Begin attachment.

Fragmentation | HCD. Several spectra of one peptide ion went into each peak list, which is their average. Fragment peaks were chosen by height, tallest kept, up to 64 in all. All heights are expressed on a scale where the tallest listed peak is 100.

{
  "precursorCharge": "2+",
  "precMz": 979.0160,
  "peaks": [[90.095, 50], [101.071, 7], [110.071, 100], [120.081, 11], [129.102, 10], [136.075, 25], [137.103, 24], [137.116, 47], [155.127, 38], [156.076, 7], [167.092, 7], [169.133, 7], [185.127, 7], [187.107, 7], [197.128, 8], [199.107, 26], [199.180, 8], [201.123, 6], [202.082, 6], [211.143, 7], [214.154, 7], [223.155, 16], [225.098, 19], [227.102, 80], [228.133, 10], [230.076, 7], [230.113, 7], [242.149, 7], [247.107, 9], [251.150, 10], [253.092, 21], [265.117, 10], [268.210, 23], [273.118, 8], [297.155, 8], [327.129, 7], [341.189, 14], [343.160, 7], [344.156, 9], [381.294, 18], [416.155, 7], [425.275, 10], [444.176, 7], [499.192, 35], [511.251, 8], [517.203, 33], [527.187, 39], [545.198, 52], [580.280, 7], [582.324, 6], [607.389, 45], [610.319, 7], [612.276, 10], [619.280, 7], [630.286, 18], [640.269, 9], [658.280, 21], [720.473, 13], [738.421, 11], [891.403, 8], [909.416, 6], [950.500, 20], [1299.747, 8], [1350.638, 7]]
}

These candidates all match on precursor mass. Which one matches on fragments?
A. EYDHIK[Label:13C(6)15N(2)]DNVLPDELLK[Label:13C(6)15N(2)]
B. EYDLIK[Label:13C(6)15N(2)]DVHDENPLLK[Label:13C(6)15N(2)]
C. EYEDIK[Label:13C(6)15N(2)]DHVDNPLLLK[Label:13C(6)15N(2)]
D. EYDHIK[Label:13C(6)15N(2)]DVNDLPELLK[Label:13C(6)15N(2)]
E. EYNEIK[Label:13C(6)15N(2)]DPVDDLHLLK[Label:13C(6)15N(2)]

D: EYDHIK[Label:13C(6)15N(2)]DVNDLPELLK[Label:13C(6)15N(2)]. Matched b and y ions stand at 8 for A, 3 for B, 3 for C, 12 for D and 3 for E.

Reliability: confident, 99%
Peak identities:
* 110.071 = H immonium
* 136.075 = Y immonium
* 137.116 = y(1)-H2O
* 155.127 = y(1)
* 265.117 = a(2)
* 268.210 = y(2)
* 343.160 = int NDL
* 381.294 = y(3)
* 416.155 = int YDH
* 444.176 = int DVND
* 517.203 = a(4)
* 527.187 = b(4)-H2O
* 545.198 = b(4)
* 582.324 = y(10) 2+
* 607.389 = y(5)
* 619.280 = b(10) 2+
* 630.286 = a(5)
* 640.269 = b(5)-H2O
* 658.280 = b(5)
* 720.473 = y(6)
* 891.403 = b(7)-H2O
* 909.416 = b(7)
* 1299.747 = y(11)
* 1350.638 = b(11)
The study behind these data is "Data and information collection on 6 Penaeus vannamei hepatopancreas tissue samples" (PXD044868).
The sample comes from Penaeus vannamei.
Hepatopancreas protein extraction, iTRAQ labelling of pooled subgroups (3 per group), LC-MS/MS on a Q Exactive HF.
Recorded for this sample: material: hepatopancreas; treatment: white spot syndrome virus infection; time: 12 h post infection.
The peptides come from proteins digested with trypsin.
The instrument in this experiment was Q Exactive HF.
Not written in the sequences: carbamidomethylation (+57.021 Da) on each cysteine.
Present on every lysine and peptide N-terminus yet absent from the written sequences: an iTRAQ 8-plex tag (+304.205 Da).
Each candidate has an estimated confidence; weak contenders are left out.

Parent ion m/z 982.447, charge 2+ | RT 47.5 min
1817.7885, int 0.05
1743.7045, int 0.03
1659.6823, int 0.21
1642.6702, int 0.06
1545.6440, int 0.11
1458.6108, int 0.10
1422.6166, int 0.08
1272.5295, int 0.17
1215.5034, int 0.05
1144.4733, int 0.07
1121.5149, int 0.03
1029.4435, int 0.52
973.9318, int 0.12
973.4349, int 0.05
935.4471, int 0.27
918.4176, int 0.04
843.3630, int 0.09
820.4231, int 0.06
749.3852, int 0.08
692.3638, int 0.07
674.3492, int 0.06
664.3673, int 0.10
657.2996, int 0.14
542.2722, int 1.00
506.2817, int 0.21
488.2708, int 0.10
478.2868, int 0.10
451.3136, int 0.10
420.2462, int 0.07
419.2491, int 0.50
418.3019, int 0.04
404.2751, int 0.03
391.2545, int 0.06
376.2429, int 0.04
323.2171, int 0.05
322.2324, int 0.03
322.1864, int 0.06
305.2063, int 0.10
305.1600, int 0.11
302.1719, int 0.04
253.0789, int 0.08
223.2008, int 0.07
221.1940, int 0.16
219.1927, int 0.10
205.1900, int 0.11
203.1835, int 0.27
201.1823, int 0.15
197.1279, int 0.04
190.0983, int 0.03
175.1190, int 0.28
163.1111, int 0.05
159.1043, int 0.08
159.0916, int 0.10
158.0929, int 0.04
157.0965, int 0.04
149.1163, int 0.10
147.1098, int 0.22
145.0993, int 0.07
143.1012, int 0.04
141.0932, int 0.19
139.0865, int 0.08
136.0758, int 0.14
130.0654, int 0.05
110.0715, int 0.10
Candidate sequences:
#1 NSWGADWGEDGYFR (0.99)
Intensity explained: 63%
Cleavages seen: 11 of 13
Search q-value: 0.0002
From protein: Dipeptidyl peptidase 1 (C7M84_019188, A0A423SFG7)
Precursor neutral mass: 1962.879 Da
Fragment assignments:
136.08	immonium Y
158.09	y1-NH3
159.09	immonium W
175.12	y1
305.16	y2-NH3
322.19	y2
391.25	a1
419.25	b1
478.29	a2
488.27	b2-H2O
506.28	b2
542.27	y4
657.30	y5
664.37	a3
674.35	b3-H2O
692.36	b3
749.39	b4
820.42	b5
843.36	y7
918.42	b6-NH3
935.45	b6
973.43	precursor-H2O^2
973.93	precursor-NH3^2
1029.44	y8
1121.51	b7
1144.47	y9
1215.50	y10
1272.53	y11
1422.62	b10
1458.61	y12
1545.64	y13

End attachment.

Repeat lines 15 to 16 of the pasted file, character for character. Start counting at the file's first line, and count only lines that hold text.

Peak identities:
* 110.071 = H immonium